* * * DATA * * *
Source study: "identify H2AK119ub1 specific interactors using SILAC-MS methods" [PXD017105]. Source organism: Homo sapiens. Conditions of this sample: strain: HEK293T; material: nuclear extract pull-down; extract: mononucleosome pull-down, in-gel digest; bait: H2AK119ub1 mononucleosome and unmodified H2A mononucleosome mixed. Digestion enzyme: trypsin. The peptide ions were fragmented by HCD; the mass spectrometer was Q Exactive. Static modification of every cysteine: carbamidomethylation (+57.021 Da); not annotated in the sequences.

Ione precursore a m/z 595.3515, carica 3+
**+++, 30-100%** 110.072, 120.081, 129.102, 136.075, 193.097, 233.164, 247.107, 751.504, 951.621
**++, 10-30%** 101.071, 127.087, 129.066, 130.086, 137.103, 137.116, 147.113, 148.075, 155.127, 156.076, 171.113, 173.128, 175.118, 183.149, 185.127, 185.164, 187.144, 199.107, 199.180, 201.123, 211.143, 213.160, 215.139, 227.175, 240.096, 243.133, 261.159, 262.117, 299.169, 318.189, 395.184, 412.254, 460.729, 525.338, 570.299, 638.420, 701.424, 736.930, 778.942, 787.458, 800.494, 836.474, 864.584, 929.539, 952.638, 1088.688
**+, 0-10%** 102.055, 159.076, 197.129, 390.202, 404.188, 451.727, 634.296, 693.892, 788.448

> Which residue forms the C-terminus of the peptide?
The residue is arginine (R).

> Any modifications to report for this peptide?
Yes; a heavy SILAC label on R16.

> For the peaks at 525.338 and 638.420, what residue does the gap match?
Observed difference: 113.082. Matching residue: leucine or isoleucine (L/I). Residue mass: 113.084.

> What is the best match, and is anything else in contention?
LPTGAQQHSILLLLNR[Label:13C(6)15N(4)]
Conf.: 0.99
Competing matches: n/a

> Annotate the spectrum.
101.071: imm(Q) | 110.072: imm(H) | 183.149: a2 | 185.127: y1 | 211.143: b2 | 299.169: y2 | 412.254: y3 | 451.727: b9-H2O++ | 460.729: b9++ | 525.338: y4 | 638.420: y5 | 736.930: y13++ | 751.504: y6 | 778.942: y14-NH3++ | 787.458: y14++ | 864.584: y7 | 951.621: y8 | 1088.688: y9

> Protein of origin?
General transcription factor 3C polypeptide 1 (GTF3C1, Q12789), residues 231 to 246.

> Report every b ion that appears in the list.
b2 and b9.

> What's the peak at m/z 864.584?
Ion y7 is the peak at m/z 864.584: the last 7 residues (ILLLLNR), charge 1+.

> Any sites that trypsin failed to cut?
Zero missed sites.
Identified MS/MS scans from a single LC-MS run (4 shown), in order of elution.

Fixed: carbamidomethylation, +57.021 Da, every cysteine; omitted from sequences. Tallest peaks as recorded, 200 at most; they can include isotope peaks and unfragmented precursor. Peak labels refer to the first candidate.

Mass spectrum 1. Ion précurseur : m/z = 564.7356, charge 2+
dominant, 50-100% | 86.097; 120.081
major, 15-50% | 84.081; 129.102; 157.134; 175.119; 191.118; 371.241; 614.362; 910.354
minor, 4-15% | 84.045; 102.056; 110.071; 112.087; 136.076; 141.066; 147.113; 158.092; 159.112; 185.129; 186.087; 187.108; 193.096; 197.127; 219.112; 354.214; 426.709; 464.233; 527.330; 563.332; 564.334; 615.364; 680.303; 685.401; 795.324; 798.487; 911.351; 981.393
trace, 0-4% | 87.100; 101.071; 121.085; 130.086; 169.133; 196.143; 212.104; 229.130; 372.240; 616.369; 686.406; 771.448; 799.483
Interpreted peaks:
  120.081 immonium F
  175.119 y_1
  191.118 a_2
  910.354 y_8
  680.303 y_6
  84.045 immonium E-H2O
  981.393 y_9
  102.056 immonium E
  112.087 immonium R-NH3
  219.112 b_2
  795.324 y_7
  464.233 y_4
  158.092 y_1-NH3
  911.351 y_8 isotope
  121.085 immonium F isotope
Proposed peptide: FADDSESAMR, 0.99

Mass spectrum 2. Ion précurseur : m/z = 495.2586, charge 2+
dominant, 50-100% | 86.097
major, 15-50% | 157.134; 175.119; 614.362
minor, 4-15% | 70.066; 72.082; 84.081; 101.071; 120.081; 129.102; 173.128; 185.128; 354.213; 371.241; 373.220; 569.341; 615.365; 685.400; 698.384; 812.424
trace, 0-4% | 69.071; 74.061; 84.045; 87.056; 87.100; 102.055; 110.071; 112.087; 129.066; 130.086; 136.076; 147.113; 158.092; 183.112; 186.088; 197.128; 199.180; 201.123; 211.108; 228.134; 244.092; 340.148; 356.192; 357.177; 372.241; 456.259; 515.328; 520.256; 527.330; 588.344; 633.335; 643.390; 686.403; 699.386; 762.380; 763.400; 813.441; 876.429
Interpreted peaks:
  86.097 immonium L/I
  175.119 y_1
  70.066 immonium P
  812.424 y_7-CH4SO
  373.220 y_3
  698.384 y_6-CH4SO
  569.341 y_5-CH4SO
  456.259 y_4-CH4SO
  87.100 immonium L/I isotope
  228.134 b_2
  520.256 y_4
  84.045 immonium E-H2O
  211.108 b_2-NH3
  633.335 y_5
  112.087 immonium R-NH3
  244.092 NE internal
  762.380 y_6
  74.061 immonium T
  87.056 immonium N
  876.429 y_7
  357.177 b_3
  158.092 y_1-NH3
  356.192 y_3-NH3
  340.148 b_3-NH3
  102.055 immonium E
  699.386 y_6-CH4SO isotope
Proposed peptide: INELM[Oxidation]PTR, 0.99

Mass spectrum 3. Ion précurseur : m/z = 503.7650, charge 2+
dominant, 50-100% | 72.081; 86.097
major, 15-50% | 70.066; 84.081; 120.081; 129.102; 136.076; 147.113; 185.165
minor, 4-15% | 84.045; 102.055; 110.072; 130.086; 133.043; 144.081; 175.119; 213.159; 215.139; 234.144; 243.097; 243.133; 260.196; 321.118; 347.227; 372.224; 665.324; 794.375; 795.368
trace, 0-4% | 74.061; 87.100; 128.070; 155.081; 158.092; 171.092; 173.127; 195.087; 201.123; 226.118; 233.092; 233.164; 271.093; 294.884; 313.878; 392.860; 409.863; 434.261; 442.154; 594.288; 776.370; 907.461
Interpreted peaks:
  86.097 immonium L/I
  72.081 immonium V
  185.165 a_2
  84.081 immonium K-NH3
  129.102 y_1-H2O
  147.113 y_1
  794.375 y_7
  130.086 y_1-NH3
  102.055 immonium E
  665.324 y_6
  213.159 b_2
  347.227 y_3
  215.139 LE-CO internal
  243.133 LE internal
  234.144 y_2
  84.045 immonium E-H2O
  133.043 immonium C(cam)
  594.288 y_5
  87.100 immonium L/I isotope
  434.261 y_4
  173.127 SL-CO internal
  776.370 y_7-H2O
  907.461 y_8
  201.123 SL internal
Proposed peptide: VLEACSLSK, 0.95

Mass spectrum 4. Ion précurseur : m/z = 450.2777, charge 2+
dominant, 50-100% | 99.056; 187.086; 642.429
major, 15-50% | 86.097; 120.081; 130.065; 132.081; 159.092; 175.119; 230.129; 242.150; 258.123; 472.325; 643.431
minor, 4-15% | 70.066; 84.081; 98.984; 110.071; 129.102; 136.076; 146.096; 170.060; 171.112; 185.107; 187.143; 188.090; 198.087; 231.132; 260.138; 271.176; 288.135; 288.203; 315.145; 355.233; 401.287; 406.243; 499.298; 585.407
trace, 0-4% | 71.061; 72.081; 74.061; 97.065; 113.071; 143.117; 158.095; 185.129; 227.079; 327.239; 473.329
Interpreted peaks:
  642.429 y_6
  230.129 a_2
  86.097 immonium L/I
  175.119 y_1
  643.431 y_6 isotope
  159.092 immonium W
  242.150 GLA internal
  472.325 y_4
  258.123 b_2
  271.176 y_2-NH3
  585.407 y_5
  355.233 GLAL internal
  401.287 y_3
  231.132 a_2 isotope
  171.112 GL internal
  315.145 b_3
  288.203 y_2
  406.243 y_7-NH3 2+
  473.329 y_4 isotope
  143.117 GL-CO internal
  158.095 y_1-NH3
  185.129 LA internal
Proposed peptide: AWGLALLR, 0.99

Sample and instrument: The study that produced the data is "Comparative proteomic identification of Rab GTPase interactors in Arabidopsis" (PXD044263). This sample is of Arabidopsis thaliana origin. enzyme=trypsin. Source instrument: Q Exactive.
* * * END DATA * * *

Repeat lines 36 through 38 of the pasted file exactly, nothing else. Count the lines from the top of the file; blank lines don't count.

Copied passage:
  191.118 a_2
  910.354 y_8
  680.303 y_6